Multi-month Dutch church service to protect migrants ends after policy change: NPR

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A month-long service ended at a church in The Hague, The Netherlands.

Koen Van Weel / AFP / Getty Images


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Koen Van Weel / AFP / Getty Images


A month-long service ended at a church in The Hague, The Netherlands.

Koen Van Weel / AFP / Getty Images

Every day, for more than three months, a religious service in a small Dutch chapel took place 24 hours a day. The pastors worked in shifts. Loved volunteers.

Bethel Church in The Hague began non-stop service on October 26 to protect an Armenian immigrant family from deportation, under a Dutch law that prohibits police from interrupting a religious service to proceed with an arrest.

For 96 days, the Tamrazyan family lived in a red brick church in a residential area. The family of five have resided in the Netherlands for almost nine years since fleeing Armenia, the Associated Press reports, and the country’s highest court ruled last year that they must return .

But the service ended on Wednesday, in response to a change in government policy that provides temporary protection to the family, including parents, two daughters and a son, among other migrants.

The ruling coalition in the Netherlands said on Tuesday it would examine the cases of hundreds of young migrants whose asylum claims were rejected because they failed to cooperate with deportation orders – cooperation is qualification for amnesty in the Netherlands, The New York Times reports.

Justice and Security Secretary of State Mark Harbers told lawmakers on Wednesday that families would be allowed to stay in the Netherlands while their children’s cases were processed, AP reports. It is not known how long the exam will take. Most children should be eligible for amnesty, according to Harbers.

“We are extremely grateful for a secure future for hundreds of refugee families in the Netherlands,” Theo Hettema, a church official, said in a statement. “For months we held onto hope and now that hope is taking shape.”

Hundreds of pastors from the Netherlands, Germany, France and Belgium toured the church between October and January to continue the service, reports The Guardian. Pastors said they were participating on behalf of all children of asylum seekers, not just the Tamrazyan family.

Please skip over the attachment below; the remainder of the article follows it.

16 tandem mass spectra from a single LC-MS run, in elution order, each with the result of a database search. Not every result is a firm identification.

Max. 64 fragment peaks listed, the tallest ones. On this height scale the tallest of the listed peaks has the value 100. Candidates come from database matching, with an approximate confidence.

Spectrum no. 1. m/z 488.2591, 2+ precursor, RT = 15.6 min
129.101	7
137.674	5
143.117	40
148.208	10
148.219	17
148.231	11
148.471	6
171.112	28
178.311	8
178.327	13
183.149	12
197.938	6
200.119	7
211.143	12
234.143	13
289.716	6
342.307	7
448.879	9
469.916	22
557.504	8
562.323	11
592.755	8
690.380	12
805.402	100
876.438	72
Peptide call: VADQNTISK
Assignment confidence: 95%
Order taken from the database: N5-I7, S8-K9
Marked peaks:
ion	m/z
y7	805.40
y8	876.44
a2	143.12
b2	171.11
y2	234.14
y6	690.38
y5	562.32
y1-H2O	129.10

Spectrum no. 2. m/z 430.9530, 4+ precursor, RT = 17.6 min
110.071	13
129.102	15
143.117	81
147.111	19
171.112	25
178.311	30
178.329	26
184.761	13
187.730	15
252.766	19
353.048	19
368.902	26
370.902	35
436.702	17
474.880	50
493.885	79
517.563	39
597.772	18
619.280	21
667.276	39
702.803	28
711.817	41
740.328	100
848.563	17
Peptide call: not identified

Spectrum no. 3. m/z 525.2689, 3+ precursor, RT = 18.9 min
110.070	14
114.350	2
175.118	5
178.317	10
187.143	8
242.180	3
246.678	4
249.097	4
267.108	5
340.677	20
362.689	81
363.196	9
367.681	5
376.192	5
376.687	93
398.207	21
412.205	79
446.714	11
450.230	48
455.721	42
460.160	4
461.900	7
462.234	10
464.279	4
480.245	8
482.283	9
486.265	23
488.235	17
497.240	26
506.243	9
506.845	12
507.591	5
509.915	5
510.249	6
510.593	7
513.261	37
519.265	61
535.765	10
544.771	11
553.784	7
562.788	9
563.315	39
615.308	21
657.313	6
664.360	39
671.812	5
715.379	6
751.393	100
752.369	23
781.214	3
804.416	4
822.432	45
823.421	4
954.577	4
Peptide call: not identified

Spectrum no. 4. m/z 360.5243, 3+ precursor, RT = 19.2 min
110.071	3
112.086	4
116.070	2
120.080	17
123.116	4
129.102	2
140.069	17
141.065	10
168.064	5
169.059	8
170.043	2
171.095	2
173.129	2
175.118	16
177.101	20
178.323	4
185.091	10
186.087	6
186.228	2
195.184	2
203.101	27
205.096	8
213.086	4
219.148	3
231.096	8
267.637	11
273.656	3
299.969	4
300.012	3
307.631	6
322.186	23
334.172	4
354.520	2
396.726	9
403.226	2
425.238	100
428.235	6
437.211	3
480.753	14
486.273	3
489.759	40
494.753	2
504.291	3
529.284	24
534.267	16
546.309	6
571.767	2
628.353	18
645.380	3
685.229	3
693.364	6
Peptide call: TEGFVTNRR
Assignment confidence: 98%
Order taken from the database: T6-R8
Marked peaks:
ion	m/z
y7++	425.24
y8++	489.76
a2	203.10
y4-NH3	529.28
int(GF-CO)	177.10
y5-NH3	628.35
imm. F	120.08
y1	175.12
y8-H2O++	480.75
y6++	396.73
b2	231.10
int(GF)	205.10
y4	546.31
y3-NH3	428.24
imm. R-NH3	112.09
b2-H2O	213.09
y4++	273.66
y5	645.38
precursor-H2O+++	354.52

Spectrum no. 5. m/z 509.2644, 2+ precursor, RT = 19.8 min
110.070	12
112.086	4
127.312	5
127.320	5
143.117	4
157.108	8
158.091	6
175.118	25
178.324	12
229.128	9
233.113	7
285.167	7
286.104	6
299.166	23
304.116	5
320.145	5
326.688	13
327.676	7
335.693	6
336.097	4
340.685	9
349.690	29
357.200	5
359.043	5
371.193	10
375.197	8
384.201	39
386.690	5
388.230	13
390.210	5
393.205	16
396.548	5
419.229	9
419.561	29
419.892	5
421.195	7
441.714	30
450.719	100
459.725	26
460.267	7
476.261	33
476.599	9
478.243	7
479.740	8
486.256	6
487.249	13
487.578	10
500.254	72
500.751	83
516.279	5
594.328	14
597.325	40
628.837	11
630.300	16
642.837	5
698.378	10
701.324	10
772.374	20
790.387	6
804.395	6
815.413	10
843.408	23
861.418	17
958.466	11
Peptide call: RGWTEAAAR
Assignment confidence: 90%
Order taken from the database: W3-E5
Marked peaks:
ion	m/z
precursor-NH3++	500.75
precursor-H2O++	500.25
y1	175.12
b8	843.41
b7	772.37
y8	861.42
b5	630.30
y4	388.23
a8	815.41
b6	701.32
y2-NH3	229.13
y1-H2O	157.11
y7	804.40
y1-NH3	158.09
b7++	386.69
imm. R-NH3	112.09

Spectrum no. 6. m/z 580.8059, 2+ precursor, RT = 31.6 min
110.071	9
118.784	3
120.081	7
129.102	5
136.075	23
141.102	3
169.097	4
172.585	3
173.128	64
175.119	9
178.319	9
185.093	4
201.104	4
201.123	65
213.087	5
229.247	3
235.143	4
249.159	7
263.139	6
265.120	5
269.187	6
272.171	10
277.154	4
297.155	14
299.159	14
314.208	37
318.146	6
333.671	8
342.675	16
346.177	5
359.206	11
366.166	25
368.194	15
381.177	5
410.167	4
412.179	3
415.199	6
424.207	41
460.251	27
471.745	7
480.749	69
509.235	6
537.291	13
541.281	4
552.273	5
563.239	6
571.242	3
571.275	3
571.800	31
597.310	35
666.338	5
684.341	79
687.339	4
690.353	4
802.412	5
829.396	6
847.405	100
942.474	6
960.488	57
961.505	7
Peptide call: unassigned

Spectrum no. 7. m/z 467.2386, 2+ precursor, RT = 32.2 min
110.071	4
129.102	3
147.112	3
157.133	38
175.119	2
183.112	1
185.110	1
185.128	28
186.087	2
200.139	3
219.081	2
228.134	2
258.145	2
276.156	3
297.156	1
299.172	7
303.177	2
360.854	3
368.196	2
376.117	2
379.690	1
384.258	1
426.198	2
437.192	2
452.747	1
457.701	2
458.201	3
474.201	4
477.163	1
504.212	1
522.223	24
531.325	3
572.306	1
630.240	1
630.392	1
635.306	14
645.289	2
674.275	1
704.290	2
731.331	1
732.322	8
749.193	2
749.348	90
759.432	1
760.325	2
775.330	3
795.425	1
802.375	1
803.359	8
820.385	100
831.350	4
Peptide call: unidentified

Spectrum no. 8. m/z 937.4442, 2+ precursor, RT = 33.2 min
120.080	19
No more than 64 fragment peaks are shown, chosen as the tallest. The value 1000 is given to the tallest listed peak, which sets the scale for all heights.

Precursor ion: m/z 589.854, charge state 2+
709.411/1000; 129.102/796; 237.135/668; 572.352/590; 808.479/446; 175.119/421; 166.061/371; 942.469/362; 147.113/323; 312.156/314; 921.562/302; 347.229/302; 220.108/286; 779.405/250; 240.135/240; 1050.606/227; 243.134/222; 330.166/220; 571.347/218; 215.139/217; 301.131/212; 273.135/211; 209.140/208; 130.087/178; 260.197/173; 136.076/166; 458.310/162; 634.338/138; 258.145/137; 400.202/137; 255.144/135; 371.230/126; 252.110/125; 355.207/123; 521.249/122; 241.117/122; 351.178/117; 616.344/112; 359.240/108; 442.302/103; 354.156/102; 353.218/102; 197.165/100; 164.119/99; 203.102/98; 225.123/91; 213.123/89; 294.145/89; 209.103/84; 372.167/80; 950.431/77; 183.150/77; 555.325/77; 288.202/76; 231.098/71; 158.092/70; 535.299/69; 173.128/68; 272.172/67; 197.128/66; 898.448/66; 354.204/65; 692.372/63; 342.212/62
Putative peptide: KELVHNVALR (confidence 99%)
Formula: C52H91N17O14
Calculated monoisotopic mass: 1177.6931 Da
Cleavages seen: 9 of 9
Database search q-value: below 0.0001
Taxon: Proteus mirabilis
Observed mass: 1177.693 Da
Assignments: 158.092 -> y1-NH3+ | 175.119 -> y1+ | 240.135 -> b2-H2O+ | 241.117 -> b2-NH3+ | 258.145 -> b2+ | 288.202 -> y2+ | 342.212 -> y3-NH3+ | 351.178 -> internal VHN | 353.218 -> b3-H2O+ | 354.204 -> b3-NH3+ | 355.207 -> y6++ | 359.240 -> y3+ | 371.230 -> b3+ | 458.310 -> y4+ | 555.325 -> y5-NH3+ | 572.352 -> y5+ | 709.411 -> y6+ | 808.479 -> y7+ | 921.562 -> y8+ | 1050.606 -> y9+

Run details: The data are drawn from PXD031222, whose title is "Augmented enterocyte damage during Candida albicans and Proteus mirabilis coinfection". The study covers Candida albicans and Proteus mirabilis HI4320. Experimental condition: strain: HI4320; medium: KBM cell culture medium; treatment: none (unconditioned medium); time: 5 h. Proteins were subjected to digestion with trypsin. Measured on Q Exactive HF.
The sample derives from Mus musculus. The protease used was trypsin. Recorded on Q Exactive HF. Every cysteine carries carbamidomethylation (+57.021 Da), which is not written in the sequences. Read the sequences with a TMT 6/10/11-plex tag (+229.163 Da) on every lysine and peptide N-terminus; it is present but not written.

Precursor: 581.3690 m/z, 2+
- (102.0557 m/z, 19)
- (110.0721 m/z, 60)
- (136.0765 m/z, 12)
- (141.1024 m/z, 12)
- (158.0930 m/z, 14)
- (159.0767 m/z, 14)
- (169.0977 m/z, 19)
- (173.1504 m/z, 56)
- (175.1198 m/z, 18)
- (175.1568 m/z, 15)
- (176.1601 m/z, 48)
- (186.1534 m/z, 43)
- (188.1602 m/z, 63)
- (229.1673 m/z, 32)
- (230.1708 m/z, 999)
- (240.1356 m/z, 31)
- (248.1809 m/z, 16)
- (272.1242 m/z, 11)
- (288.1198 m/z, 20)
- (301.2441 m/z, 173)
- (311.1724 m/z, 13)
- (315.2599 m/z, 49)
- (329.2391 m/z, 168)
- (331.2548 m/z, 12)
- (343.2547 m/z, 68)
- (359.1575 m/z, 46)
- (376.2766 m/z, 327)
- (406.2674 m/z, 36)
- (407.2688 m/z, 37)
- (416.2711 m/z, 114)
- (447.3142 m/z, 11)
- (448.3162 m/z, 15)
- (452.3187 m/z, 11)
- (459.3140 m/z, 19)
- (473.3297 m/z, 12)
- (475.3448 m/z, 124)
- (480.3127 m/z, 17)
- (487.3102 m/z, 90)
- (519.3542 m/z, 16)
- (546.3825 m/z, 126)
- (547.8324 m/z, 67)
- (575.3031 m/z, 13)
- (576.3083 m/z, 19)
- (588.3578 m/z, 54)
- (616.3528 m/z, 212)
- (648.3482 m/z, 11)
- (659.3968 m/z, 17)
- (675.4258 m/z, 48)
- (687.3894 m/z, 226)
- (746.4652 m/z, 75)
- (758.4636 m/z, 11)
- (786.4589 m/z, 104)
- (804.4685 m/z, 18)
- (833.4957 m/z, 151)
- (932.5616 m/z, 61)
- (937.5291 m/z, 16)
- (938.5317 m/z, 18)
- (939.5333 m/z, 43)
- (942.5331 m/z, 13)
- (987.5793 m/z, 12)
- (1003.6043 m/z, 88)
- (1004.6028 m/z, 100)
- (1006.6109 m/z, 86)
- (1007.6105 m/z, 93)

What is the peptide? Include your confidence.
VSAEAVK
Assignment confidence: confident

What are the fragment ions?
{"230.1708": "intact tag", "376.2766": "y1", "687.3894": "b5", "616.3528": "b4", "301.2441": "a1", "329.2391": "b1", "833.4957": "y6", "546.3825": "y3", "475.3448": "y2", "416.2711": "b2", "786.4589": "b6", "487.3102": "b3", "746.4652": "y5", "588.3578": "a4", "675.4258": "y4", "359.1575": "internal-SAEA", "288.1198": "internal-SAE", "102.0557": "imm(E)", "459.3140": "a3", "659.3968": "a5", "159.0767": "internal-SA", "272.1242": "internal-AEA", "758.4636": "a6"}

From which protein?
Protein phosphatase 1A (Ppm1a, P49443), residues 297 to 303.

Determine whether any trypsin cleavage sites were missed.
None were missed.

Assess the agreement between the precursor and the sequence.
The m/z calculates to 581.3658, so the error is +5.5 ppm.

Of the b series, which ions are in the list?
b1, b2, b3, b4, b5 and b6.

“The Protestant Church in The Hague respects court decisions,” the community center wrote in a statement in November, “But is faced with a dilemma: the choice between respecting the government and protecting the rights of the child.”

At the end of the service on Wednesday, one of the Tamrazyan children, Hayarpi, read a poem. She cataloged her experience in poems posted on a blog. A poem from December says:

“24 hours a day, 7 days a week
We praise and worship God
He makes the flowers grow in my heart
it makes me grateful
In a way that I’ve never been before. “

The continuous service – which lasted about 2,300 hours – failed to secure the title of the world’s longest religious ceremony. This record goes to a multi-year mask festival in Mali, according to the Guinness Book of Records.

Churches in the United States cannot offer the same level of legal protection to migrants as the Bethel Church: the United States government has the right to enter places of worship with a warrant, as reported by NPR, and it is illegal to harbor someone labeled as a fugitive.

But religious institutions have always served as de facto sanctuaries for immigrants, in part because of the lens of immigration officials entering a place of worship. It is federal policy to avoid immigration enforcement in “sensitive places” – such as churches and schools – without urgent circumstances.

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